Supporters of Mahathir Mohamad are seen outside of the National Palace in Kuala Lumpur, Malaysia, May 10, one day after general elections. Malaysian bishops called upon Catholics to pray for peace and reconciliation following the election. (CNS photoAthit Perawongmetha, Reuters)

KUALA LUMPUR, Malaysia (CNS) — Malaysia’s bishops have broken their collective silence following the May 9 win by the Mahathir Mohamad-led opposition, calling it a golden opportunity to set the nation on a new course.

The ousting of the corruption-tainted government of Najib Razak spelled the end of a six-decade ruling coalition dominated by the United National Malays Organization.

The bishops thanked God for a relatively peaceful election and expressed gratitude for an electorate that had come of age. They called for people to continue to pray for Malaysia, reported.


“To all the election commission officials, the polling and counting agents, the thousands of volunteers and responsible citizens assisting in the background, ‘syabas’ (well done) for an almost incident-free election,” the bishops’ May 16 statement read.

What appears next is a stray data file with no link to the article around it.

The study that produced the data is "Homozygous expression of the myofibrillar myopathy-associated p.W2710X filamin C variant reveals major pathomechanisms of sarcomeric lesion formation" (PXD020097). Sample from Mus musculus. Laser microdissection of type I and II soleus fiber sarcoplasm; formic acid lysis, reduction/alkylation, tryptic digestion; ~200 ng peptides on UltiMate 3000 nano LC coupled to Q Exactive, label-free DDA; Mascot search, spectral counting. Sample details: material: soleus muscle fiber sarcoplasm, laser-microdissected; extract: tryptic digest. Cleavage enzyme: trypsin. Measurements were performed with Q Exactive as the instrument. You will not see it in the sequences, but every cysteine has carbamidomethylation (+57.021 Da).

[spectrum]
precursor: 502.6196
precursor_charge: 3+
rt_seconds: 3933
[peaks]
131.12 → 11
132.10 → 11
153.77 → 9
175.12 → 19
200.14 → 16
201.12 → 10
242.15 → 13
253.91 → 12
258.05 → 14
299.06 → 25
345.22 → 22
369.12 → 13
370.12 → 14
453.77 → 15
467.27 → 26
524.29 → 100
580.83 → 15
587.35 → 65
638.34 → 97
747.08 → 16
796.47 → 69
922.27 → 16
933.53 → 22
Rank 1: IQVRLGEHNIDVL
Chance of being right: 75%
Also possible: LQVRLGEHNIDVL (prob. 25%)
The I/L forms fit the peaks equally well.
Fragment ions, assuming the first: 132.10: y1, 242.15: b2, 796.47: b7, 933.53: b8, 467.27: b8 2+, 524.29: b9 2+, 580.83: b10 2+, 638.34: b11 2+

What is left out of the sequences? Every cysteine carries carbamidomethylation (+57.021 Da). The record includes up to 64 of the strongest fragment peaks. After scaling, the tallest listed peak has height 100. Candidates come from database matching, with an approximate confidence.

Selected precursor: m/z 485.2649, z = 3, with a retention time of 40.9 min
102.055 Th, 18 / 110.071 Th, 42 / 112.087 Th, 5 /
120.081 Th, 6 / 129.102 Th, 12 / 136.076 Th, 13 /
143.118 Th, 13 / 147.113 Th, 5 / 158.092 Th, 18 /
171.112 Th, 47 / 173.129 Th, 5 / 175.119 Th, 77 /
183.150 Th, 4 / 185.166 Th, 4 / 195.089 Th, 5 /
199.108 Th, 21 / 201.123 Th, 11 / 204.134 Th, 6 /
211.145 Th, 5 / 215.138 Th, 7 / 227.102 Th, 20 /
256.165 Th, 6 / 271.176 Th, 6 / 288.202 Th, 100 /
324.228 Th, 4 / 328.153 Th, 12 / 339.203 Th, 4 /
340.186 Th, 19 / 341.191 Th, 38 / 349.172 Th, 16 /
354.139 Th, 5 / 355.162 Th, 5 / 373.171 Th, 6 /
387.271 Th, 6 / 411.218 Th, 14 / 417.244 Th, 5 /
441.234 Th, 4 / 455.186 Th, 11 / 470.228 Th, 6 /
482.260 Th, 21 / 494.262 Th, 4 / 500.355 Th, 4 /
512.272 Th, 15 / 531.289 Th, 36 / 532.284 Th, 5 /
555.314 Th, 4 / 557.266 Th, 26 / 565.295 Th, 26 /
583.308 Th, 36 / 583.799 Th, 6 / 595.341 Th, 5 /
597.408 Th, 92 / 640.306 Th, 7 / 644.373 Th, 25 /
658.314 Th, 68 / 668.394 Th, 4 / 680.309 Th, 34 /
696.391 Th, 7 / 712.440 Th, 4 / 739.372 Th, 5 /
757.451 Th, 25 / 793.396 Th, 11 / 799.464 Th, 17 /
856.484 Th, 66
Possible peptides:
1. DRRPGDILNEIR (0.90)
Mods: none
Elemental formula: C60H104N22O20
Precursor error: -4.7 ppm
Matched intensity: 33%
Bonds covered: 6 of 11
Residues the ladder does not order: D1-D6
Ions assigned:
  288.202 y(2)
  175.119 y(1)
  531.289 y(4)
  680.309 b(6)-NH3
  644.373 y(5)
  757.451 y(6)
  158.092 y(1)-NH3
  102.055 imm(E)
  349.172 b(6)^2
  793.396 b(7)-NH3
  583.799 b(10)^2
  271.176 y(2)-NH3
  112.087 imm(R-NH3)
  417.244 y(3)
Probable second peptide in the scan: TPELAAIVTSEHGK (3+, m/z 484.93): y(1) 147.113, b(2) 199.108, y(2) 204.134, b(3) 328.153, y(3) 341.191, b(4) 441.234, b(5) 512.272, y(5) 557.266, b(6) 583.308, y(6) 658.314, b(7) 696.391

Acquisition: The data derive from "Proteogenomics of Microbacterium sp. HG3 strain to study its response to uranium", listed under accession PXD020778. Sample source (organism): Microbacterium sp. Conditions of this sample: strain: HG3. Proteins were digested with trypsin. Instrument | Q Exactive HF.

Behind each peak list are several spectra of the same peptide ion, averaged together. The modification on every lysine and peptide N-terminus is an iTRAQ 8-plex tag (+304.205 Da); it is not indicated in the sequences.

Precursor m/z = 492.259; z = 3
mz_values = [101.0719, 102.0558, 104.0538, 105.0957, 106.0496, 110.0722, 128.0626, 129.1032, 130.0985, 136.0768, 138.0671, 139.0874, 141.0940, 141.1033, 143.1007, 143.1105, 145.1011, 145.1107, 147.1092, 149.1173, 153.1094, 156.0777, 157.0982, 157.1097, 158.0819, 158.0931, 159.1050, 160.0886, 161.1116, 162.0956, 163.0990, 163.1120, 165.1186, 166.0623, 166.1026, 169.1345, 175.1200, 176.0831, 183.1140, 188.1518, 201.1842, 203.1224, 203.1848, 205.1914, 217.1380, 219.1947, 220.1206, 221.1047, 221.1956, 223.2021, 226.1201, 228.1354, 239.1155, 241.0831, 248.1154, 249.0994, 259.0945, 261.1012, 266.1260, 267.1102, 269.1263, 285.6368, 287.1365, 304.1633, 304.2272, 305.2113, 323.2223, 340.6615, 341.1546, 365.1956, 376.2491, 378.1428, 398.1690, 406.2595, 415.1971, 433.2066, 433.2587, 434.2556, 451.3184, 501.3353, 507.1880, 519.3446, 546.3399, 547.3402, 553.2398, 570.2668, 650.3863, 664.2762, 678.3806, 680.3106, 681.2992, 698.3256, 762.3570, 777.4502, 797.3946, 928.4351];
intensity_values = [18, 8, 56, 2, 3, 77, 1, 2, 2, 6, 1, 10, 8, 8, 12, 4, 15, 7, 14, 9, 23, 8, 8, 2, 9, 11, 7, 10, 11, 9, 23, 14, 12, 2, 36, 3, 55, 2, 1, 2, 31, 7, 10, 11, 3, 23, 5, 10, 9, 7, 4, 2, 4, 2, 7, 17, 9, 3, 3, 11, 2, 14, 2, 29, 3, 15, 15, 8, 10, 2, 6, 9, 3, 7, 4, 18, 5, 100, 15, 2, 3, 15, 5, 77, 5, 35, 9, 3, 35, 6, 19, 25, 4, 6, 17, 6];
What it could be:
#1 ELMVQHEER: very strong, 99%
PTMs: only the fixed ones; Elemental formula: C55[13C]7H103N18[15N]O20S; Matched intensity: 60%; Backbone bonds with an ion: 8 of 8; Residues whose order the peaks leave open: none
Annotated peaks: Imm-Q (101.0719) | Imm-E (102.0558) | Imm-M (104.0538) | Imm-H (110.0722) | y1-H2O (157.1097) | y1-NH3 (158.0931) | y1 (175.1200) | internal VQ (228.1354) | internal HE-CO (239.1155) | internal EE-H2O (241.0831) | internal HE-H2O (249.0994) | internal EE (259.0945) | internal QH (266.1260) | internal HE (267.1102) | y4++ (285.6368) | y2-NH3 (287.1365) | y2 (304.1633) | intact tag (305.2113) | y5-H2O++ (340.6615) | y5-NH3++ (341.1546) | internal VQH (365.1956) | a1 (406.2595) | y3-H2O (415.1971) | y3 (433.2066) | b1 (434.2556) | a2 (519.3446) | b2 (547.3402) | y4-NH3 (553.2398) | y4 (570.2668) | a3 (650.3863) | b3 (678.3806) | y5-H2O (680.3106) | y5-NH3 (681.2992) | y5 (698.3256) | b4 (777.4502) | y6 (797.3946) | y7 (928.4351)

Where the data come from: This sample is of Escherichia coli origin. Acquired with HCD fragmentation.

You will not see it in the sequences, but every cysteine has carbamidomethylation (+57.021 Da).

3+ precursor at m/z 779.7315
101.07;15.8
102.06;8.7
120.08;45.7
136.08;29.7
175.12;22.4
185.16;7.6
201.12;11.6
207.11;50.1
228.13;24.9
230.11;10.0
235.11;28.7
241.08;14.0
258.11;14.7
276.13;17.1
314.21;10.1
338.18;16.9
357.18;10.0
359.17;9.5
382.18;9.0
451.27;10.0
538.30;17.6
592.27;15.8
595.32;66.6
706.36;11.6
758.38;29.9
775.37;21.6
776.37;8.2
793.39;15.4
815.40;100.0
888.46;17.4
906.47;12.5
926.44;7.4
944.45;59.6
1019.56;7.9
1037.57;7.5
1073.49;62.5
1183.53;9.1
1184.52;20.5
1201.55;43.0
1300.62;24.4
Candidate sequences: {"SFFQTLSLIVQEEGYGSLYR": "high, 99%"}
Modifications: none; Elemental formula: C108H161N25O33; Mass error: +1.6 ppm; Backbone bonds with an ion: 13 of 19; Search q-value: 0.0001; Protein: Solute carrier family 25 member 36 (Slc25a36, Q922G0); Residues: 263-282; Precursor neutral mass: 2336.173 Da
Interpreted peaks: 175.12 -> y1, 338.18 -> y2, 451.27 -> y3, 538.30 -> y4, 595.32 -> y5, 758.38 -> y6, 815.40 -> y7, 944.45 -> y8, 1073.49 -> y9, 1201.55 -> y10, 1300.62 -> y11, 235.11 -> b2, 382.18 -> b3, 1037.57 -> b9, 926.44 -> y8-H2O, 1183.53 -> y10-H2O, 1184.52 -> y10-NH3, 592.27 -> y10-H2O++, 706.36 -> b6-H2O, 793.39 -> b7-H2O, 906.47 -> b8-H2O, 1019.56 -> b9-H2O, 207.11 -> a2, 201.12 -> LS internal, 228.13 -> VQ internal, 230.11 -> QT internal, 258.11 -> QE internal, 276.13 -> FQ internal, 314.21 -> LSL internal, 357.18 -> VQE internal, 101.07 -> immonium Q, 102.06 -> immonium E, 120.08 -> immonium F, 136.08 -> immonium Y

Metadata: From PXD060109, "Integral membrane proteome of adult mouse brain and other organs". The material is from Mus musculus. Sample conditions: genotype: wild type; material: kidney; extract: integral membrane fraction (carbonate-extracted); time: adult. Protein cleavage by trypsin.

Bishop Sebastian Francis of Penang is president of the Catholic Bishops’ Conference of Malaysia, Singapore and Brunei.

Malaysian members include Archbishop Julian Leow of Kuala Lumpur, Archbishop Simon Poh of Kuching and Archbishop John Wong of Kota Kinabalu, as well as six bishops.

“We have witnessed humility and the seeking of forgiveness for past mistakes,” the bishops said.

“We have seen reconciliation offered and received; observed graciousness in defeat; and a love for peace and harmony for this country.”

The statement added that the election was an opportunity to increasingly put into practice the values of the Gospel.

“We must pray for healing and unity among all of us,” the church leaders said, calling on Catholics nationwide to offer prayers and services to ensure the country’s peace is maintained.

In recent decades, government rule and services in the multi-ethnic, religiously diverse but Muslim majority country has become increasingly tilted in favor of ethnic Malays who overwhelmingly are followers of Islam.

Catholic bishops in the eastern states of Sabah and Sarawak, led by Archbishop Wong, have voiced growing concern over the Islamification of provinces that were once majority-Christian.

The opposition was only able to win after a significant number of Malays joined most other ethnic minorities in voting against the Najib regime, reducing its vote from 50 percent five years ago to 36 percent.

It remains to be seen whether the incoming government, initially to be headed by 92-year-old Mahathir, will set out to stem overt Islamification.

Mahathir, a former long-serving prime minister, is expected eventually to hand over the post to veteran politician Anwar Ibrahim, who originally entered politics as an Islamic student leader.